Review: How the godmother of punk became a Dame of the British Empire

Vivienne Westwood in 2007 closing her show at Paris Fashion Week (photo: Greenwich Entertainment)Vivienne Westwood in 2007 closing her show at Paris Fashion Week (photo: Greenwich Entertainment)

Somehow I missed out on the reign of punk, at least during the mid-1970s, when I was teaching journalism and American studies at Fordham University in the Bronx at a time in which the borough was burning and the Vietnam War was challenging the national conscience.

When I was a kid, a “punk” was an obnoxious guttersnipe, a bad-mannered mini-mobster. Later it was used to refer to a young member of a rebellious countercultural group. By now, however, it has infiltrated, diversified and occasionally dominated visual art, dance, literature, film and, above all, the fashion world; like a missionary apostle, it has planted its seeds in design firms all over the world.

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Vivienne Westwood is director of one of the last independent global fashion companies in the world.

Over 40 years punk, as a subculture, has evolved, in the music and fashion worlds, adapting to the dominant culture by warring against it. There seem to be no limits to the way it adapts its sexual imagery, gender identification, economic status or politics. Safety pins and razor blades serve as jewelry, leather jackets are decorated with pins or painted logos. Some wear swastikas for shock effect. Punk rockers have elaborate hairdos, torn clothes, safety pins, studs and spikes. Men and women look like one another, often wearing excessive makeup and shaved heads.

The film "Westwood: Punk, Icon, Activist” opens with an elderly (77), long gray-haired woman in a long black dress seated alone in an armchair getting ready to talk to the camera. She is Vivienne Westwood. In the film, she talks about her life and her struggles and how she won the honors that identify her today: Dame of the British Empire, appointed by Her Majesty Queen Elizabeth, and director of one of the last independent global fashion companies in the world.

The climax of each catwalk is the appearance of Westwood herself, each time disguised to be a different person.

Born in 1941, she arrived in London in the late 1950s. In London, she met Malcolm McLaren, manager of the Sex Pistols, who became her partner and whom she later married. By 1971, McLaren and Westwood were selling clothes they designed. By 1981 she showed her first catwalk, in which models, male and female, parade speechless down the runway, displaying daring clothing meant to capture the spirit of the time. In 1989 she met Andreas Kronthaler, who would later become her husband and design partner. As the film progresses, Andreas, a former student of Westwood’s, is introduced. He is much younger, tall with a black beard and dressed in an all-white costume.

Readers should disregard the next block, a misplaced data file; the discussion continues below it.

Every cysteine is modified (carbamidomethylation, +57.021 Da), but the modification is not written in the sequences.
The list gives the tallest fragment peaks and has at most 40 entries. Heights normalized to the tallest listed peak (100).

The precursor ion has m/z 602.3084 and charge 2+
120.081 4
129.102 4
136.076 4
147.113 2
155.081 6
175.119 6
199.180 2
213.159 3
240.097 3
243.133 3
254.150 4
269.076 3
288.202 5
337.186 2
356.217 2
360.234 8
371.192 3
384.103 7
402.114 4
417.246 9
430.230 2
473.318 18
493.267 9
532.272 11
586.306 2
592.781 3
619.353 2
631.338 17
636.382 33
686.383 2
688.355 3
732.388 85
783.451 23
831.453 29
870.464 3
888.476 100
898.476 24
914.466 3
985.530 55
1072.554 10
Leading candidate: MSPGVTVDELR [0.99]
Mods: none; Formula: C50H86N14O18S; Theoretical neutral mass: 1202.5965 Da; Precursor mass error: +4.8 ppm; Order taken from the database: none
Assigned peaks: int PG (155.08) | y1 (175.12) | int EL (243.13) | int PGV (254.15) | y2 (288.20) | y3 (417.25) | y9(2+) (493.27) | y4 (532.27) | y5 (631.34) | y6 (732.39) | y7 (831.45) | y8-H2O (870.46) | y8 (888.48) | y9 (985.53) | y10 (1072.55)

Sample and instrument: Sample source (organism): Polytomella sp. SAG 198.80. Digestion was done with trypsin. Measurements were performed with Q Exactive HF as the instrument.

But how does creatively designing a sometimes antisocial line of clothing explain Westwood’s remarkable reputation? We get a hint when, in the midst of a designing exercise, she blurts out, “England is not a democracy.” She thinks in global terms, not just in sales terms—though she opens shops in New York and Paris while the film is being made—and argues for our responsibility for the world itself. We see her staring at the ice floes at the Arctic Circle, campaigning against fracking and addressing huge rallies on climate change.

The film however is not really about her social-political contributions. What remains in the viewer’s imagination is the razzle-dazzle collage of a stream of catwalks and various parades of Westwood’s designs down the runways, garments designed to thrill and surprise judges and customers. One model’s shoes have heels so high and thin that the model collapses on the runway. The outfits become more outlandish, bizarre, surprising as each one passes.

The climax of each parade is the appearance of Westwood herself, each time disguised to be a different person who has defied the wages of time: her gray hair, which we have seen in both long and crew-cut style, in one scene is red and curly, in another, brown and curled up, then black and hanging down, then golden blond. And there is always that radiant smile. It is the designer’s way of explaining an unusual life; and it is hard to call it an independent work of art more than a commercial. She, in life and in the film, is selling herself. We too can be young, timeless and outrageous. Learn to defy time and paste ourselves together for work or fun tomorrow.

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